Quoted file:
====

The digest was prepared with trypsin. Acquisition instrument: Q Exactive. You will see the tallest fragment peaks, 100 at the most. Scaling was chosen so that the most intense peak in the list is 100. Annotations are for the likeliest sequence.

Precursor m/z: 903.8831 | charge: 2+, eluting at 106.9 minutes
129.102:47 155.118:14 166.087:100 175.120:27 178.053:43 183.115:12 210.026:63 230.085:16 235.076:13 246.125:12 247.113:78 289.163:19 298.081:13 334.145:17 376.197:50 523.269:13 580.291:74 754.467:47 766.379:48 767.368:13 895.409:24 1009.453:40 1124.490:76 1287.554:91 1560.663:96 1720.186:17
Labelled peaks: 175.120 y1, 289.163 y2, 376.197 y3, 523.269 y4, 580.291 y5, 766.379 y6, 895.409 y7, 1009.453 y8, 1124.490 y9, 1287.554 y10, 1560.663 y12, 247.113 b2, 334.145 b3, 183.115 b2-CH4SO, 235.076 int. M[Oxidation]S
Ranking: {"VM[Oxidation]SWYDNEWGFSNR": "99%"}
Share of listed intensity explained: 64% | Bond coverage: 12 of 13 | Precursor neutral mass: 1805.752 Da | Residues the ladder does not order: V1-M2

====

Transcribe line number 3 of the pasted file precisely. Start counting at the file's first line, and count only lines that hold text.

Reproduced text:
129.102:47 155.118:14 166.087:100 175.120:27 178.053:43 183.115:12 210.026:63 230.085:16 235.076:13 246.125:12 247.113:78 289.163:19 298.081:13 334.145:17 376.197:50 523.269:13 580.291:74 754.467:47 766.379:48 767.368:13 895.409:24 1009.453:40 1124.490:76 1287.554:91 1560.663:96 1720.186:17